ANCHORAGE - Lessons about good nutrition start at home. For some families it’s not about teaching kids what to eat but rather what not to eat.
“He was in the summer program and the whole classroom was served peanut butter sandwiches. Kai accidentally touched something, touched his face and he got hives,” said Kari Hebert.
Her son Kai is not only allergic to peanuts but milk and eggs as well. He’s part of a growing number of kids diagnosed with a peanut allergy. Studies show the number has tripled over the past ten years.
Kai is in second grade at Denali Montessori. Walking down the hallways it’s easy to spot the classrooms that have kids like Kai because they have “No Peanut Zone,” or “Peanut Sensitive Area” signs on the doors.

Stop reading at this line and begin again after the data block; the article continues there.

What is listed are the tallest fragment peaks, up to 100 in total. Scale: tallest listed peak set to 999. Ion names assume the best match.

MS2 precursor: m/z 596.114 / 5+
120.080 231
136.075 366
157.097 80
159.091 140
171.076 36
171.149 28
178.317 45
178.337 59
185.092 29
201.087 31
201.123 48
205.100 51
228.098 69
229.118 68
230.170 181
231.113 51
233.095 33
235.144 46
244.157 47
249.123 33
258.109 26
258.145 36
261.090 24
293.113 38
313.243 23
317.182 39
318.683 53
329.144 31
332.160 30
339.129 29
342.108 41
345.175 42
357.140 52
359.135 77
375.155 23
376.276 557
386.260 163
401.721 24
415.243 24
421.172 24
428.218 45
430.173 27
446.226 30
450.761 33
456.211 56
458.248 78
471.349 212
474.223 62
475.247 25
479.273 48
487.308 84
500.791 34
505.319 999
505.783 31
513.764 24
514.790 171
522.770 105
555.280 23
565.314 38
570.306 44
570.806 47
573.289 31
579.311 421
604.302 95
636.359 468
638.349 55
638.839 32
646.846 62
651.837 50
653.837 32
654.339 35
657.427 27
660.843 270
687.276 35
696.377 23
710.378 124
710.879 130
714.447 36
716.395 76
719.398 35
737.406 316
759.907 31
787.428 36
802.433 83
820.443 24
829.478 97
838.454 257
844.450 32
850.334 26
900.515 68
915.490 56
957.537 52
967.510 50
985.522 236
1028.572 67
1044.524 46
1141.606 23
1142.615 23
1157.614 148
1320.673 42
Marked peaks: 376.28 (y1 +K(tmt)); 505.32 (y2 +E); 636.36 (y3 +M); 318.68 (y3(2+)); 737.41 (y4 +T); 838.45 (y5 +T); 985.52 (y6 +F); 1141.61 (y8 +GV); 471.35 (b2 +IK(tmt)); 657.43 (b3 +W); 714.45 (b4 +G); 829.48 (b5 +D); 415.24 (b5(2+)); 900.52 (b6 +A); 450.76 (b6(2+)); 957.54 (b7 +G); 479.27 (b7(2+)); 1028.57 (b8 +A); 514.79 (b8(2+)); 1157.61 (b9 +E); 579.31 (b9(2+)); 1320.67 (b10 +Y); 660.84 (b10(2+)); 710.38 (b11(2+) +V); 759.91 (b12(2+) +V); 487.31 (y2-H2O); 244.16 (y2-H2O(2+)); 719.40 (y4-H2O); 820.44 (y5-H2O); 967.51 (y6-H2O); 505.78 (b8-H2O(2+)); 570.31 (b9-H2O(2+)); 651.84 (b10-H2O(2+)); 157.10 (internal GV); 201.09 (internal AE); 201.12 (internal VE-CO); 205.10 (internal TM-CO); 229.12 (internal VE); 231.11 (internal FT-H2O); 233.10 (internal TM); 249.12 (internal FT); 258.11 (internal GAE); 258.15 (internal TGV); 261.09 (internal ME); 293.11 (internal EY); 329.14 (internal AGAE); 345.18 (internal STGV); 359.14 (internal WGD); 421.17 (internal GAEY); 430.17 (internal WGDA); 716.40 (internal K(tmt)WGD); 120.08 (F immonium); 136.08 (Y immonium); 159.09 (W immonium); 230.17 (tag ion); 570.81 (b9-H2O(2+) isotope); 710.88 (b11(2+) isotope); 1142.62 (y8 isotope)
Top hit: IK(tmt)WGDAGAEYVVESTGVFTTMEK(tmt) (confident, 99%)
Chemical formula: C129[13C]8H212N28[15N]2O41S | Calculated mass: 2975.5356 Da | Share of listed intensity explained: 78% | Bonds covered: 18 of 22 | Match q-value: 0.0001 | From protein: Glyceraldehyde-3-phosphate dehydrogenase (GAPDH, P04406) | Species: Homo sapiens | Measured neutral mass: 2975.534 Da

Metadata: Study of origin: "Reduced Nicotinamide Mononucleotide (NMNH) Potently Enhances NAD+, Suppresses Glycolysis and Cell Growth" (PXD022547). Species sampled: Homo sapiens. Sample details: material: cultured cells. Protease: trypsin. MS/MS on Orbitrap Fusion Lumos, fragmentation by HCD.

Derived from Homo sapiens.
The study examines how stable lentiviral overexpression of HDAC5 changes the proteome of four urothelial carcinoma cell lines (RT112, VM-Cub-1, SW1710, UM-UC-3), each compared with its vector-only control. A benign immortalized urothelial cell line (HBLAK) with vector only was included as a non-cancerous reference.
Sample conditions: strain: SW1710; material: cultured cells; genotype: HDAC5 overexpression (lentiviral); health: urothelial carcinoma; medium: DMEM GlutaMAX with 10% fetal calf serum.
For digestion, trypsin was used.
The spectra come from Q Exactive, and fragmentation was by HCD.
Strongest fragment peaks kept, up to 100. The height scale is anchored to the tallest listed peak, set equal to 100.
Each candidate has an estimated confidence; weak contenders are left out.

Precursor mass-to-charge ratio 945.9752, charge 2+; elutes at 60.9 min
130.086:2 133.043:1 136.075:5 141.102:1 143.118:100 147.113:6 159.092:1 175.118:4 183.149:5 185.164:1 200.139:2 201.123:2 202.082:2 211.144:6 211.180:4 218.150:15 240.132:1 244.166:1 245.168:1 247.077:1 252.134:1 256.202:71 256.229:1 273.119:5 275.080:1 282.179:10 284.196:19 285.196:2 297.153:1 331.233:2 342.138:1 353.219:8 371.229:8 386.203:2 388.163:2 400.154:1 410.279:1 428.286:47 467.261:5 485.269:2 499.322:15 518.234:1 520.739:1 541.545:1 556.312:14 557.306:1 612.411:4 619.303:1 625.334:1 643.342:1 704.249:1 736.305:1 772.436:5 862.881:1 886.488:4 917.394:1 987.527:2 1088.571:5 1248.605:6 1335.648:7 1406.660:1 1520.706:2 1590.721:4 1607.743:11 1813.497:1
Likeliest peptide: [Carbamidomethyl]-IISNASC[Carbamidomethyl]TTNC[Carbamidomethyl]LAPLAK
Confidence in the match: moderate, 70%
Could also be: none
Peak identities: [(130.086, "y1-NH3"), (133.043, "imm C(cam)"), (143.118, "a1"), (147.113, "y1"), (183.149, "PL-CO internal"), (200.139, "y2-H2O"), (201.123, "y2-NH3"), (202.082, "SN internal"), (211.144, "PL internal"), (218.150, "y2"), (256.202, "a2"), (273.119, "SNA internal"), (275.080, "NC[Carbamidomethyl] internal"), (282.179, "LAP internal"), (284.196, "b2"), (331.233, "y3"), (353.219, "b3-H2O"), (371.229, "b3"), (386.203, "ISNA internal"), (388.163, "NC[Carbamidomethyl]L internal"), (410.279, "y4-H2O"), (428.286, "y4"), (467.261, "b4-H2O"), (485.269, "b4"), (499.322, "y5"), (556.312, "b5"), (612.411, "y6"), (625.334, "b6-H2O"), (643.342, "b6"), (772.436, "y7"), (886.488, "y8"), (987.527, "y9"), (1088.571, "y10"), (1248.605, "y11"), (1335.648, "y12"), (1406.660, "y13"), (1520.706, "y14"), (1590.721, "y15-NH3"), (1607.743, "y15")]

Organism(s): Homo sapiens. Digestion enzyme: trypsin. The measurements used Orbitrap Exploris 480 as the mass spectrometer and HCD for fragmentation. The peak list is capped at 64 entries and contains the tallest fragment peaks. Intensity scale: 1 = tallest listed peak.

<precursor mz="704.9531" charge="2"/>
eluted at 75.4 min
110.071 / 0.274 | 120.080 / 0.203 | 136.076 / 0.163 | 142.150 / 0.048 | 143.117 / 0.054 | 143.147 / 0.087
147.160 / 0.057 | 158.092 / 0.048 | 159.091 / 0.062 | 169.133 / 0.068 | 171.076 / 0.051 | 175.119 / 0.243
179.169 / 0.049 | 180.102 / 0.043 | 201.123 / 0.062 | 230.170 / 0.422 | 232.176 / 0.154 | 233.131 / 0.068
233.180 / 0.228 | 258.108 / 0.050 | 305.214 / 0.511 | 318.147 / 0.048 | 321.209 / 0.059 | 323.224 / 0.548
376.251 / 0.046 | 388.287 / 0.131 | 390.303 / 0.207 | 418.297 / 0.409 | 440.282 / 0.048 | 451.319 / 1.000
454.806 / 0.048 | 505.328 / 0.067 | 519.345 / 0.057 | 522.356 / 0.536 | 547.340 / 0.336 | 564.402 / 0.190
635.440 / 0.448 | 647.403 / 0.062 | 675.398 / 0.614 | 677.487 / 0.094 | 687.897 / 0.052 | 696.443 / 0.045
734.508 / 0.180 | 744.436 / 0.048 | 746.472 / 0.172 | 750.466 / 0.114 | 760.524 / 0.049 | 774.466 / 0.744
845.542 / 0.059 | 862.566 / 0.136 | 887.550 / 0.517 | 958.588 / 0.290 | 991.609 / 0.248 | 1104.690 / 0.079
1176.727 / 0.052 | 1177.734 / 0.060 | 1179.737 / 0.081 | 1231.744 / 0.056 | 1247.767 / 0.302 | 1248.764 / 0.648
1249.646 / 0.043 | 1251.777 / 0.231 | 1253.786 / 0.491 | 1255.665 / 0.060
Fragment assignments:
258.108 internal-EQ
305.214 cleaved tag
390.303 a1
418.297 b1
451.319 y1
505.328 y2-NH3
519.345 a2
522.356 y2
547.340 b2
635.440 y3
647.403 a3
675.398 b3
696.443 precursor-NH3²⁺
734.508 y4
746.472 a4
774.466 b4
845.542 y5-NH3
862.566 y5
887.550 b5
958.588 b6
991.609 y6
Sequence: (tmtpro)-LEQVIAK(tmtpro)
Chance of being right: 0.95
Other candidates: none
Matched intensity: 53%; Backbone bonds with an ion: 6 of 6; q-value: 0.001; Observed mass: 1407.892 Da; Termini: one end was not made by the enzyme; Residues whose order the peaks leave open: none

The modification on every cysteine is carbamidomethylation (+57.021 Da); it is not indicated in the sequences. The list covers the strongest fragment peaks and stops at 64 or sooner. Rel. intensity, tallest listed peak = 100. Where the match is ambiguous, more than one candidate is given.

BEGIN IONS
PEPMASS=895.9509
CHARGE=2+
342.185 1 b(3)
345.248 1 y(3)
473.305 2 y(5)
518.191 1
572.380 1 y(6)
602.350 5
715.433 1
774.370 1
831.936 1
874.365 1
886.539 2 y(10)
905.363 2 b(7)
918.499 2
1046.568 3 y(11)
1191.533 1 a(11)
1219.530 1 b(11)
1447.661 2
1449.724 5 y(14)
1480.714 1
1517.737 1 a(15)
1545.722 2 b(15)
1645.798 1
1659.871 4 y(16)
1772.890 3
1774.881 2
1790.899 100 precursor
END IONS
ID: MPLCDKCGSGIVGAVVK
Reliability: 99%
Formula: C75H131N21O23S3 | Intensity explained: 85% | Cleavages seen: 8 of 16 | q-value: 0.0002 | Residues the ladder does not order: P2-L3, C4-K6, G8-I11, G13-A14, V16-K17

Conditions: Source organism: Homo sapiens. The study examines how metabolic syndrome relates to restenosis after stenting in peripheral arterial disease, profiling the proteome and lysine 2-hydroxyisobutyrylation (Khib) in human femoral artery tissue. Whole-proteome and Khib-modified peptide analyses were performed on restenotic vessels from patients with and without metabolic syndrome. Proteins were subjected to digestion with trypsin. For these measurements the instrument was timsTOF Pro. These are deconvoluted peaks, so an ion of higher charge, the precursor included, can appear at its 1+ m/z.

Teachers say they have a few students with peanut allergies every year and it’s usually not a big deal.
“Those kids who have those allergies are very aware of it and their parents know. Sometimes they'll be reading the labels just so see if there's peanuts,” said Kai’s teacher Keith Harjehausen.
Simon Mitchell is also a second grader with a peanut allergy. He wears a medical alert bracelet just in case he comes into contact with something he shouldn’t.
“It’s got my name and birthday. I don't just have a peanut allergy I have more allergies and then it has my mom and dad's phone number,” said Mitchell.
Parents say they teach their kids not to eat anything that doesn’t come from their own home because even though someone else’s sandwich looks good, it may not be good for them.